Johnson is quick to make much of that apparently innocent word "striking" in the quotation above. For that's exactly what Billy does when his "vocal defect" is most evidently operative in the story - that is, when Claggart repeats the false accusation to his face. At this point, to do as much justice to Johnson's argument as possible, we must turn to Claggart himself for a moment. You see, what Johnson claims Claggart questions in Billy is precisely the potential discrepancy between seeming and being. In other words, is Billy what he appears to be - that is, "innocent"? Interestingly enough when Billy apparently accidentally and innocently spills soup in Claggart's path at one point in the story, Claggart says "Handsomely done my lad! And handsome is as handsome did it too!" (34). Johnson is quick to point out that this invocation of the famous proverb is not an affirmation but a denial of its significance in this case. In other words, Claggart suspects that Billy is not what he seems to be. Claggart, of course, proves himself right (dead right, if you will) concerning Billy. But the matter is not as simple as it appears. Nevertheless, as Johnson points out, Claggart's view of Billy is perfectly reasonable. When Billy is impressed into the man-of-war, when he is taken from a merchant marine named "The Rights of Man," he says goodbye to the last-named ship. Melville claims that Billy didn't mean anything by this, but how can Claggart know for sure? Then there is the soup-spilling episode - apparently innocent and accidental, but how can Claggart know for sure? Then, when Claggart sends one of his cronies to invite Billy to join a fictitious mutiny, Billy doesn't report the incident (it would have been his duty to do so) even though he refuses to join the apparent conspirators. No wonder, then, that Claggart wants to make sure that there is no "man trap" "under" the "daisies" (54; the metaphor is Claggart's).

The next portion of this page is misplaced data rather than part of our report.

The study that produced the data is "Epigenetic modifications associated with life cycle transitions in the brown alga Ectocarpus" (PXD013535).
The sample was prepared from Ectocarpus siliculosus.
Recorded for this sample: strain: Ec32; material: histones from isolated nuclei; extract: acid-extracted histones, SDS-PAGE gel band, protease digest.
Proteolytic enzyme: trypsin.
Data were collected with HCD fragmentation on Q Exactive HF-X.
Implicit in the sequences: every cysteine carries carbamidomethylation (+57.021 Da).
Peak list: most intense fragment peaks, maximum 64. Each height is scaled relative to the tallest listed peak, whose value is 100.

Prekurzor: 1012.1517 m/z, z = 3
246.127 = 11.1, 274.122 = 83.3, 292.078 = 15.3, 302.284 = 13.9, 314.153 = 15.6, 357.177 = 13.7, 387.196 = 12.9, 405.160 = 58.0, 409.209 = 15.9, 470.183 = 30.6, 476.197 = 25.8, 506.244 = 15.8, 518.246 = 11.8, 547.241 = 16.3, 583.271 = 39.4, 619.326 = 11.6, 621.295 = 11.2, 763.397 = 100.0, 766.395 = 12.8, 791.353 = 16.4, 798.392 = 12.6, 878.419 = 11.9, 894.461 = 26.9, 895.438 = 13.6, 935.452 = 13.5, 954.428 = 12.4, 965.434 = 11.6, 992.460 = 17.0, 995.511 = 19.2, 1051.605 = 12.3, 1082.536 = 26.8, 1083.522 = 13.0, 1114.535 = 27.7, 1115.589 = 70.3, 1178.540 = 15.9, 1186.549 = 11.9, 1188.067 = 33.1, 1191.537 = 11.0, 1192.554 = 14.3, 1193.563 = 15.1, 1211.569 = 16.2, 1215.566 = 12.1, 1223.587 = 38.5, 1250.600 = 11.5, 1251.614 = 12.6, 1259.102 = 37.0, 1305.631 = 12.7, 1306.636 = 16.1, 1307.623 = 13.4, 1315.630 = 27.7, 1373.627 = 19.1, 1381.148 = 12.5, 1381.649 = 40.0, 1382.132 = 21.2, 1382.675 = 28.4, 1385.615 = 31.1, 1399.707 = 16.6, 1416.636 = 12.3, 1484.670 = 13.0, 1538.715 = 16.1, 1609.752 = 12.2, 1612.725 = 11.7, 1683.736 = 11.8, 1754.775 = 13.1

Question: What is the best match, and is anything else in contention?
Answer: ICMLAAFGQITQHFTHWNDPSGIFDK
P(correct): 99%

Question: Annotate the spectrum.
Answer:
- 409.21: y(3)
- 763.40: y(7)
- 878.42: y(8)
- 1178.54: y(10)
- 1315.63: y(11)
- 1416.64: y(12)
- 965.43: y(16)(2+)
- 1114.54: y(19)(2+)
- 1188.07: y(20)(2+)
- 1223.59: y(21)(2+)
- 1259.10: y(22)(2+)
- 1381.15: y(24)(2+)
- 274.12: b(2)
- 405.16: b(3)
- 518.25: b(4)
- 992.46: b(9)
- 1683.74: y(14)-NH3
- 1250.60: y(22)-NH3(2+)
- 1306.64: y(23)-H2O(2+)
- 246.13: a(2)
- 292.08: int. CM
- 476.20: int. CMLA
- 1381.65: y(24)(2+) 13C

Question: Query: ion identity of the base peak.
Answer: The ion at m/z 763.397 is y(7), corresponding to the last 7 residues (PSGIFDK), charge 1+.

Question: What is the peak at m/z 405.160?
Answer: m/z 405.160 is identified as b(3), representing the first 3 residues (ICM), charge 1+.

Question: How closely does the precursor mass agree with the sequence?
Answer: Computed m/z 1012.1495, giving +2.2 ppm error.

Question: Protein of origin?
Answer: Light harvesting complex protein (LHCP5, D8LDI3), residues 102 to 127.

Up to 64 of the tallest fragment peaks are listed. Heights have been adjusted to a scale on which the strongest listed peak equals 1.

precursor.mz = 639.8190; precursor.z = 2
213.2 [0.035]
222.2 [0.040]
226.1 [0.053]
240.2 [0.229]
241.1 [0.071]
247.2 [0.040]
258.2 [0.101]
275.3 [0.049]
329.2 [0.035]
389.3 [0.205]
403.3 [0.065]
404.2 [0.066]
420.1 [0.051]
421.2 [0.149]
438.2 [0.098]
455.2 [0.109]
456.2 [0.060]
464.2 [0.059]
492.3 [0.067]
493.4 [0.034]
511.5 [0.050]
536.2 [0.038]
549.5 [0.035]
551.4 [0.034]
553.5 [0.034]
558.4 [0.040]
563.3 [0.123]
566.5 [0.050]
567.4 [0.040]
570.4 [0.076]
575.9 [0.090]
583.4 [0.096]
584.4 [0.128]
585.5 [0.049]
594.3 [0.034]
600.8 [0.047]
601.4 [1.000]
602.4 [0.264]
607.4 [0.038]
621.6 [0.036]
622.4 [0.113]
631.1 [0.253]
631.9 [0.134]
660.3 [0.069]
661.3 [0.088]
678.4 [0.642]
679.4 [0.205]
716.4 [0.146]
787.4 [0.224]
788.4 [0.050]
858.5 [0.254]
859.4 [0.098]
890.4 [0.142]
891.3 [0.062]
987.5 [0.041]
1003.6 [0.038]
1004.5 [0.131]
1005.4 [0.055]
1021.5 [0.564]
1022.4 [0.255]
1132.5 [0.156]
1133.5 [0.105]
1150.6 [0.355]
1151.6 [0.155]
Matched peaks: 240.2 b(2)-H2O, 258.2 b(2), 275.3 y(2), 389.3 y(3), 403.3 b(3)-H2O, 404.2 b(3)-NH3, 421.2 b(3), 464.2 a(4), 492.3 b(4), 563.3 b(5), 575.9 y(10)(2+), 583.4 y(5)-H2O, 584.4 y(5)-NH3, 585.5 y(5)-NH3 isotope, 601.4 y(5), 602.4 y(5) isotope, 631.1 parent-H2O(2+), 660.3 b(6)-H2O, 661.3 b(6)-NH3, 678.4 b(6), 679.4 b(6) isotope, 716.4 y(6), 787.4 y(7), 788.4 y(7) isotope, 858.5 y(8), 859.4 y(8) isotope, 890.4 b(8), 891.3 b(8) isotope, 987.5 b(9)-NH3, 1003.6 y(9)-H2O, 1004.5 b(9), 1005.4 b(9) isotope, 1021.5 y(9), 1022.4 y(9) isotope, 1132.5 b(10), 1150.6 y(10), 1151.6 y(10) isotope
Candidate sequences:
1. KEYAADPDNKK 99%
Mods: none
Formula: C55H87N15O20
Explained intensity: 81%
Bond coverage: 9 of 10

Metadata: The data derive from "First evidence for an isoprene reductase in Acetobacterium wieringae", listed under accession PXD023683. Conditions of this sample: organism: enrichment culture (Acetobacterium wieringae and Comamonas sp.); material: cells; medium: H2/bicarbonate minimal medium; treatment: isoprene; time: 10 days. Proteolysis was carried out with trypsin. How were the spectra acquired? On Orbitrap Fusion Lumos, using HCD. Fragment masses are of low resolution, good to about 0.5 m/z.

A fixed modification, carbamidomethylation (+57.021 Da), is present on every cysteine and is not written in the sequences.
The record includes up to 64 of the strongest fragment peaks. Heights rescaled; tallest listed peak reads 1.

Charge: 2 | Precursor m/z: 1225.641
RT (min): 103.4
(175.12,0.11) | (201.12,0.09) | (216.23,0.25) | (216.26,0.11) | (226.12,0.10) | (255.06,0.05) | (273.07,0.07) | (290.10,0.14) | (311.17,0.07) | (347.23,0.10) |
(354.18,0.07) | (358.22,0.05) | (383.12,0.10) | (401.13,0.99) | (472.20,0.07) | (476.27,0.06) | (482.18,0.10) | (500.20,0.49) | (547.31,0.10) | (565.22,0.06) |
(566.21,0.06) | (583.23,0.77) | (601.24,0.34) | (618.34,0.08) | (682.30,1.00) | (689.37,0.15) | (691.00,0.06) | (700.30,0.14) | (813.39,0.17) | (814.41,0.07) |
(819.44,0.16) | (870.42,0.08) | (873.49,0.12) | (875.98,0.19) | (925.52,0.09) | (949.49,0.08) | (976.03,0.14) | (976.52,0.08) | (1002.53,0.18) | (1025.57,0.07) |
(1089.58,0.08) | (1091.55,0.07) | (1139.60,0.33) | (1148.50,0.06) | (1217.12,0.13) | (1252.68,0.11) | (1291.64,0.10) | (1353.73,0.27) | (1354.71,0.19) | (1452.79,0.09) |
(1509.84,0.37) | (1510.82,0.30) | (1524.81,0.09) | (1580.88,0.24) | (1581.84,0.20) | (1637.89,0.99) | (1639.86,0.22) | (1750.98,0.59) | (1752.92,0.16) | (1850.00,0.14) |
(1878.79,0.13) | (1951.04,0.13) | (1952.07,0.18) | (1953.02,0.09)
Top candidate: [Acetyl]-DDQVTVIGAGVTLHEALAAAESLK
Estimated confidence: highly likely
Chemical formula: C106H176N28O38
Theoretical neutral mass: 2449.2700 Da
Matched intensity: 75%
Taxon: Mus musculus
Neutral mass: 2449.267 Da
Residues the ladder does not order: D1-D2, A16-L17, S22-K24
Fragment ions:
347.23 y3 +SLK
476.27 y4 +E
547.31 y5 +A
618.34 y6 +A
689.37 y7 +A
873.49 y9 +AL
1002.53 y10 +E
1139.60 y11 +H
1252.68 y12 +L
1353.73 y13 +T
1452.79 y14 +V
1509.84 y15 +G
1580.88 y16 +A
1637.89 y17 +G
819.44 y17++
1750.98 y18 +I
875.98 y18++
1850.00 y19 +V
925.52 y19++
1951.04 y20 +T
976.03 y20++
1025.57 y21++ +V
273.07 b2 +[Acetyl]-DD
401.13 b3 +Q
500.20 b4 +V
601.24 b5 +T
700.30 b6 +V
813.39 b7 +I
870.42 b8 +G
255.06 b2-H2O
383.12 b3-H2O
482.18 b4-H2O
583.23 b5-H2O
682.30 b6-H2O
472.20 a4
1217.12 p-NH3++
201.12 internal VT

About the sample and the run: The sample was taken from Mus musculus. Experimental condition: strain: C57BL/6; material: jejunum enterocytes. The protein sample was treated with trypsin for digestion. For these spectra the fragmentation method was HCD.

Johnson's point is that Melville's presentation of the character of Billy is itself not exactly what it appears to be. Even though Billy is a "literal reader," he doesn't (as Johnson argues) seem to be incapable of editing out whatever doesn't agree with his naïve view of the world. In contrast to Billy, Claggart is an "ironic reader" (85). This implies that he always questions the discrepancy between seeming and being. But (as Johnson cleverly shows us) this is not always the case. When one of his cronies makes up lies about what Billy did and said, Melville tells us that Claggart "never suspected the veracity of these reports" (41). In other words, Claggart can be naïve, too, when it comes to believing whatever fits well into the economy of his prior prejudices. Both readers, then, suppress or edit out (that is, fail to read) whatever does not mesh with their world views. Their innocence and guilt appear as the two sides of the same coin. And this coin flip-flops at the most crucial moment. As Johnson points out, "Billy is sweet, innocent, and harmless, yet he kills. Claggart is evil, perverted, mendacious, yet he dies a victim" (82). In the final analysis, then, "the fatal blow, far from being an unmotivated accident, is the gigantic return of the power of negation that Billy has been repressing all his life" (90).